Local councillors may get pay increase and childcare assistance

Review under way into role and payments for elected members of local authorities

Minister for State for Local Government Reform John Paul Phelan has launched a review into the role and payments for councillors. Photograph: Cyril Byrne

Minister for State for Local Government Reform John Paul Phelan has launched a review into the role and payments for councillors. Photograph: Cyril Byrne

 

A review of the role and payments for councillors to be completed early next year may recommend more money as well as access to secretarial and research supports, and assistance with childcare.

Also being considered are possible incentives for employers to allow staff take time off for meetings.

Councillors currently receive a package of payments which start with a basic “representational payment” of €16,891 per year.

Councillors also receive a new allowance worth €1,000 per annum, introduced last November and backdated to July 1st, 2017, in recognition of an additional workload following local Government reforms introduced in 2014.

Then there is an “optional vouched expenses allowance” worth up to a maximum of €5,000 per annum, which councillors may choose to opt for in place of an unvouched allowance worth approximately €2,500 per annum.

Minister for State for Local Government Reform John Paul Phelan said councillors also receive a composite annual expenses allowance designed to defray “reasonable expenses incurred by them in attending council meetings”.

Subsistence rates

The travel and subsistence elements of this allowance are based on the current civil service travel and subsistence rates.

“This ensures that payment may be made on a tax-free basis,” he said.

He said he was working on the possibility of linking councillors’ pay to a public sector pay grade, “so no one can come after us again” on pay for local authorities.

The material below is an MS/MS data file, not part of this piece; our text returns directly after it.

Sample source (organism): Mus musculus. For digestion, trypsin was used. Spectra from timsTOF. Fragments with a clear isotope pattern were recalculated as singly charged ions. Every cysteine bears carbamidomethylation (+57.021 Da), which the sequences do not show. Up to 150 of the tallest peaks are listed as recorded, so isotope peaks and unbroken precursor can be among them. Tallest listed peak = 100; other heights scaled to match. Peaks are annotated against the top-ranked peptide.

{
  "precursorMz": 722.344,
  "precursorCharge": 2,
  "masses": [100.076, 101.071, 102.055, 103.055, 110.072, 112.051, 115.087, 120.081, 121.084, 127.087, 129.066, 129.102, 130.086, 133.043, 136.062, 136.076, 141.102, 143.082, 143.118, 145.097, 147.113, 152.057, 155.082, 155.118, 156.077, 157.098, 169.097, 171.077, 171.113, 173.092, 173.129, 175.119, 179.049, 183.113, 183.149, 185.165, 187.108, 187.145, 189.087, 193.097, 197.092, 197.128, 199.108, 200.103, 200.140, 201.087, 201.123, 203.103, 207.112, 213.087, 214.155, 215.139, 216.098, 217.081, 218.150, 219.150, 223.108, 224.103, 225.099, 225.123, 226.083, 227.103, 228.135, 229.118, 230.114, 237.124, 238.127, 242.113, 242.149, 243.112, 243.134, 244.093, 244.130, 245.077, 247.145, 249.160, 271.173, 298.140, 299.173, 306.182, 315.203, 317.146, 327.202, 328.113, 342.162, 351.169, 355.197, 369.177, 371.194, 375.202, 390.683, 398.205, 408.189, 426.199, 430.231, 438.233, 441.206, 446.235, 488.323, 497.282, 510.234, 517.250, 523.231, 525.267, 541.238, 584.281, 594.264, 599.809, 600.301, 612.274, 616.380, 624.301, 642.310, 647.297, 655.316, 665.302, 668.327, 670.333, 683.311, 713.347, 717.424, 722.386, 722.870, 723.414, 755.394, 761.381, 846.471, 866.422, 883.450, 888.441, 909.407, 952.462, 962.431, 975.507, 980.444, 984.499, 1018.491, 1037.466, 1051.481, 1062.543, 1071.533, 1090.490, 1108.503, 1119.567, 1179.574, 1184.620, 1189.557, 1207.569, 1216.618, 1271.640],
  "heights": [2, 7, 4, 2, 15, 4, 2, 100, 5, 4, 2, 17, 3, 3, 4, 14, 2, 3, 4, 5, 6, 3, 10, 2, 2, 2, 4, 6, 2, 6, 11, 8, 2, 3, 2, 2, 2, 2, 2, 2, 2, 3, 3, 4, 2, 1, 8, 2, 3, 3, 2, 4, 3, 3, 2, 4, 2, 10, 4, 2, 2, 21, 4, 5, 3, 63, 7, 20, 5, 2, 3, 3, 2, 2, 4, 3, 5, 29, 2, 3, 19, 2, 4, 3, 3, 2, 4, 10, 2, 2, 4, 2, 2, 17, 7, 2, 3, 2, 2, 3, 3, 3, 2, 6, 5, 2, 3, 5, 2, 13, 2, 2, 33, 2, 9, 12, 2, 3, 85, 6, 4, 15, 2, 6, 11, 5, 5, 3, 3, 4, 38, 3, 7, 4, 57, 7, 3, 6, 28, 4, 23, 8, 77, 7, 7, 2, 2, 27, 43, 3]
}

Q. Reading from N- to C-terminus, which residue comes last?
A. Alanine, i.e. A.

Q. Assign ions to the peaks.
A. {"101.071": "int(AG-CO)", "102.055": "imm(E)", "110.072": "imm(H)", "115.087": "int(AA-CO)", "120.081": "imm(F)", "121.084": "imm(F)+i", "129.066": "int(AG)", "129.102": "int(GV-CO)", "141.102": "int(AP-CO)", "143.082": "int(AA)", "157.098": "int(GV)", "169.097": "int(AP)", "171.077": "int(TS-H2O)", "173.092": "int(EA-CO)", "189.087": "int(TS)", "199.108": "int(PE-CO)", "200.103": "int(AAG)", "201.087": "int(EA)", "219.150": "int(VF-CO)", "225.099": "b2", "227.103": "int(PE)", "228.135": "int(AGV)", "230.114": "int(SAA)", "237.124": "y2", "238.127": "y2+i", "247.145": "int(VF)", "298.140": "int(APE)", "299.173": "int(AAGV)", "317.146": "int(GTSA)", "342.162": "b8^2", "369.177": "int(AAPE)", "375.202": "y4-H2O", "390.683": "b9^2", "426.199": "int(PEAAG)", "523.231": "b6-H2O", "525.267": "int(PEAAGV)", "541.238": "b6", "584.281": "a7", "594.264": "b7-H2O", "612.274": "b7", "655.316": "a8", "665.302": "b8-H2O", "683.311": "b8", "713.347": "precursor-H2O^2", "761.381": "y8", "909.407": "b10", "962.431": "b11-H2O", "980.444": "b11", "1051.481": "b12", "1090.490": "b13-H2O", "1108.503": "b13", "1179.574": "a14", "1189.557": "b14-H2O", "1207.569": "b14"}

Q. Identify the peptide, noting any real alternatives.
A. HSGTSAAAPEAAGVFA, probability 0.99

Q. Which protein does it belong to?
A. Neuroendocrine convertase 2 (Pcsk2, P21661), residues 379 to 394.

Mr Phelan told the Oireachtas Committee on Housing, Planning and Local Government there were many demands on councillors’ time which showed “the public still greatly value a good councillor”.

“It is important to bear in mind that the annual expenses allowance is just that – an expense allowance. It is payable on the basis that it offsets costs incurred by the individual claiming it. The allowance is not, and should not be considered as, an income,” he said.

Mr Phelan has appointed Sara Moorhead SC to complete a review of the role of elected members of local authorities along with the remuneration and other supports provided to assist councillors in carrying out their duties. This would consider issues such as the need for childcare for councillors’ dependent children while the councillors attend meetings and secretarial and research support, Mr Phelan said.

He also said some consideration had to be given to employers who were not always keen on giving employees time off to concentrate on council business. But he said this was necessary to avoid a situation where membership of local authorities could be restricted to the retired, unemployed or the wealthy.